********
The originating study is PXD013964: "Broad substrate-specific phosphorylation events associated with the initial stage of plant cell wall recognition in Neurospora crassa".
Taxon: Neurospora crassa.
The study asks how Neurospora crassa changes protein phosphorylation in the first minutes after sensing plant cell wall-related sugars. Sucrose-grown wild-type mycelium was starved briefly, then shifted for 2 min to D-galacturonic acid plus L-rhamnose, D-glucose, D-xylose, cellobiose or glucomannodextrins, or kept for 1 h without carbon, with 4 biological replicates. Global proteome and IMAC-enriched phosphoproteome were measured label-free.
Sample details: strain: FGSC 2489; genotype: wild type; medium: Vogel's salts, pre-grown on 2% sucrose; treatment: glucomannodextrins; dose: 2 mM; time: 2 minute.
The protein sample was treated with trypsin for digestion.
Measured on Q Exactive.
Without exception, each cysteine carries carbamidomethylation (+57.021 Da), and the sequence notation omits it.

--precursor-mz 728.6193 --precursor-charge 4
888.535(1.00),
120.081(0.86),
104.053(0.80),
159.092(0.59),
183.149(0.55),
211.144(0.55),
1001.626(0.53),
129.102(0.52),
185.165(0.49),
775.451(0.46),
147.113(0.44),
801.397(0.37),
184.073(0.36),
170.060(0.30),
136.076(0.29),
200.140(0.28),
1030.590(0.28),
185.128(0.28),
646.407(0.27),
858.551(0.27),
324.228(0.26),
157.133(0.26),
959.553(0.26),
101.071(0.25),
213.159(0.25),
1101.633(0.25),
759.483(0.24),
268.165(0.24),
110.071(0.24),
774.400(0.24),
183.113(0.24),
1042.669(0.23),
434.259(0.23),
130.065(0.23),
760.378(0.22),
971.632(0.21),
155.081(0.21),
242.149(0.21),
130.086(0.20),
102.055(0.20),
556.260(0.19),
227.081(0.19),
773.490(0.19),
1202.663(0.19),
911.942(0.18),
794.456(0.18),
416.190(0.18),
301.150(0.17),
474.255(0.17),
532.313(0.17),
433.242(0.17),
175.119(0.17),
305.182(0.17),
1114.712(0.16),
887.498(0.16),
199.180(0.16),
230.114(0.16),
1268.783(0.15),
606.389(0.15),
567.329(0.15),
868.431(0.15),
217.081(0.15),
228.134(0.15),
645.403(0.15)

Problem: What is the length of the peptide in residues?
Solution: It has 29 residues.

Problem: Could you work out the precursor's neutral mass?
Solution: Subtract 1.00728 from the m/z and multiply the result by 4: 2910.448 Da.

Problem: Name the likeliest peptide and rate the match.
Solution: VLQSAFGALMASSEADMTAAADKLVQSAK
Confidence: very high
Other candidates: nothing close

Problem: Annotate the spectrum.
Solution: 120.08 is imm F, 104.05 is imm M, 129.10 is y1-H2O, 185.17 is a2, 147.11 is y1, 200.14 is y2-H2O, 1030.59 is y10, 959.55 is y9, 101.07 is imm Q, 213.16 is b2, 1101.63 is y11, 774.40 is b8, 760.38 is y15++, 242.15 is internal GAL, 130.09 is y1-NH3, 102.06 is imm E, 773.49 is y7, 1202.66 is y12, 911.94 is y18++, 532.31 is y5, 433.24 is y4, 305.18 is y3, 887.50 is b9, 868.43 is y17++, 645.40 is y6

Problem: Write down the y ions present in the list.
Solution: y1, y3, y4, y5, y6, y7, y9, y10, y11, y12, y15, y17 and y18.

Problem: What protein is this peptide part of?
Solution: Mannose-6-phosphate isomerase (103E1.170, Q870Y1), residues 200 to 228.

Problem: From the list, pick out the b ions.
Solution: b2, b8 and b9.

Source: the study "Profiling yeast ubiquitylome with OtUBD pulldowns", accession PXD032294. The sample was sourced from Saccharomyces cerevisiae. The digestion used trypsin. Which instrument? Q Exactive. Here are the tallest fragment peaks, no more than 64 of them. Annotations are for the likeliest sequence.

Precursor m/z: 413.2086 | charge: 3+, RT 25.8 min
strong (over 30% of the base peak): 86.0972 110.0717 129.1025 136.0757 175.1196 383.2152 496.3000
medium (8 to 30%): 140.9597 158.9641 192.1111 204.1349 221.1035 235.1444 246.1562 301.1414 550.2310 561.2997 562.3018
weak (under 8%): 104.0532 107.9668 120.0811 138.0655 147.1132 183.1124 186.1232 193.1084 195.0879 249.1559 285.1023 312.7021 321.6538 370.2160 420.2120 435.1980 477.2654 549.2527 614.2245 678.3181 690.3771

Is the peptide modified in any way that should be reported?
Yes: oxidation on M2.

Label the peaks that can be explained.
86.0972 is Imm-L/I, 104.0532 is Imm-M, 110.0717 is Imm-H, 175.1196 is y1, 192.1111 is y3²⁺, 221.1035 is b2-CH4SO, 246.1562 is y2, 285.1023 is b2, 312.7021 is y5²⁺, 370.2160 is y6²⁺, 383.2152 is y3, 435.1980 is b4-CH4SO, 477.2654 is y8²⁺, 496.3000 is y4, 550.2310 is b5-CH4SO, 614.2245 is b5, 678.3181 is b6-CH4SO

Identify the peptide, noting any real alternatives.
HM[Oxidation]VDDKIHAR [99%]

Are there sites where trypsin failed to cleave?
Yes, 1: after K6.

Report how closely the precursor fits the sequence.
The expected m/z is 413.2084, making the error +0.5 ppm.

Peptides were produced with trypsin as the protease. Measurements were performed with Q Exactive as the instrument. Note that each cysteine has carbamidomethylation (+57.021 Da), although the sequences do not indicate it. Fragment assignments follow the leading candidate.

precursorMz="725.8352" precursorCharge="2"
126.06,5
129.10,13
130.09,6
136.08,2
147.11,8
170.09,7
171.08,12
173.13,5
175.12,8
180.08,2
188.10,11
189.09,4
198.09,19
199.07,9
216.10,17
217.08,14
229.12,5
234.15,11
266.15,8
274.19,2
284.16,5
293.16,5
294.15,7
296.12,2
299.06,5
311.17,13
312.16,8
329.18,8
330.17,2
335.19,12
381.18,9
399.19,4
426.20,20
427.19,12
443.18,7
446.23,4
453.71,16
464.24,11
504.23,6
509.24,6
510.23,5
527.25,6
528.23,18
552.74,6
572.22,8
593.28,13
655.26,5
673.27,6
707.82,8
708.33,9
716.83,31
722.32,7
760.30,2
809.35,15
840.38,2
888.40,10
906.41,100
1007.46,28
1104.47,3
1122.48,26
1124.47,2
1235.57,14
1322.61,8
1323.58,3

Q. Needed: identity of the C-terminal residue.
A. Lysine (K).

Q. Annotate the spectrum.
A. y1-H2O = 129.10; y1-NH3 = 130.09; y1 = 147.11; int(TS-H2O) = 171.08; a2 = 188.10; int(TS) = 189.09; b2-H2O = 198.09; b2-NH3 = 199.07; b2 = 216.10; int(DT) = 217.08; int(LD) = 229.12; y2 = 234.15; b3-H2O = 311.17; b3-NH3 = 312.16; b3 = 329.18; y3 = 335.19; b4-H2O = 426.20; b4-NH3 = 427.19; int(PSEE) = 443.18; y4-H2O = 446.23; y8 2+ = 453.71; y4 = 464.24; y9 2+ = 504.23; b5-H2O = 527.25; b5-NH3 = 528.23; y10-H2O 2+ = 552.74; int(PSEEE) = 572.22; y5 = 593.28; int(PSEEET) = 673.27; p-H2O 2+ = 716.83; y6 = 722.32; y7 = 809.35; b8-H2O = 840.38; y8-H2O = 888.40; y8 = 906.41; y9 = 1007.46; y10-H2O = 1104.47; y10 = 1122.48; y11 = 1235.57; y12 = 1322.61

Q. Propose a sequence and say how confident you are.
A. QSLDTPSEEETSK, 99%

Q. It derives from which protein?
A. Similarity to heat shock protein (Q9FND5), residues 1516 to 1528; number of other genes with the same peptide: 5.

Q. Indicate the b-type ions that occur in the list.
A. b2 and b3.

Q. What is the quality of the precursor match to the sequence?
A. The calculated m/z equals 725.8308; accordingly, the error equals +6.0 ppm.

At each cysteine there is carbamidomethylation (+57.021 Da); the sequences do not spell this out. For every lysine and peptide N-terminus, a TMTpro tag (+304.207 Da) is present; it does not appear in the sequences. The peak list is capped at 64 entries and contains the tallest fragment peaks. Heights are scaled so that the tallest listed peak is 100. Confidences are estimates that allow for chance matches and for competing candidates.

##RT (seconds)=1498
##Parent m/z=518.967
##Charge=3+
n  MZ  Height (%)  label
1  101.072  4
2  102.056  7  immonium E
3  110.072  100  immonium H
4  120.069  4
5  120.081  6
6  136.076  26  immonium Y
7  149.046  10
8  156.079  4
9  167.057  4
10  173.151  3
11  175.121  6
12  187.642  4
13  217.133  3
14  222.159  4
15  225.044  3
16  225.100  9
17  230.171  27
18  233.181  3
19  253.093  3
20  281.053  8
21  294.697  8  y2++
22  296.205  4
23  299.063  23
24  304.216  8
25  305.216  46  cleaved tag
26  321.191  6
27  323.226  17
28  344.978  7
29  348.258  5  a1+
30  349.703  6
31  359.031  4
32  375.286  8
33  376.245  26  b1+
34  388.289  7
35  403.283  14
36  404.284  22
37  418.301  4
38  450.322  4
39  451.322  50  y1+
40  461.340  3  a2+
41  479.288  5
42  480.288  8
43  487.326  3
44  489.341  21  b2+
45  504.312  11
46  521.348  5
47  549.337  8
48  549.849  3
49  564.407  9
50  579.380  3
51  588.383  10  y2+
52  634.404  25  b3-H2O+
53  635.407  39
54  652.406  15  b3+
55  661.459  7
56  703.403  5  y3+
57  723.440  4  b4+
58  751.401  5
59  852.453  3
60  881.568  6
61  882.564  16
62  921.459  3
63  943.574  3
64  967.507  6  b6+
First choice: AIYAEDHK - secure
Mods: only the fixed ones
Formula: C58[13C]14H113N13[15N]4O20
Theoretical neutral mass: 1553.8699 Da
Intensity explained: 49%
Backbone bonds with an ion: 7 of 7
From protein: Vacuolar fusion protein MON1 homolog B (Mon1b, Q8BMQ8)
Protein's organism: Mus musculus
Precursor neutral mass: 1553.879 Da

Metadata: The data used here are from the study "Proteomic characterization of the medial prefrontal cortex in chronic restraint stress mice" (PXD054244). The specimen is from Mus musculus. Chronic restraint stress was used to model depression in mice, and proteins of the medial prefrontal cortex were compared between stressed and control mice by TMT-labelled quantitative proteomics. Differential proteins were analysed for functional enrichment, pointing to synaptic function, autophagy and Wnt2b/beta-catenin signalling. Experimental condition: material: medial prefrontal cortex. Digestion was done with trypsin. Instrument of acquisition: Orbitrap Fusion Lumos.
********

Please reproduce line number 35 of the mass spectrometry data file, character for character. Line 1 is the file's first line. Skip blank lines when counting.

759.483(0.24),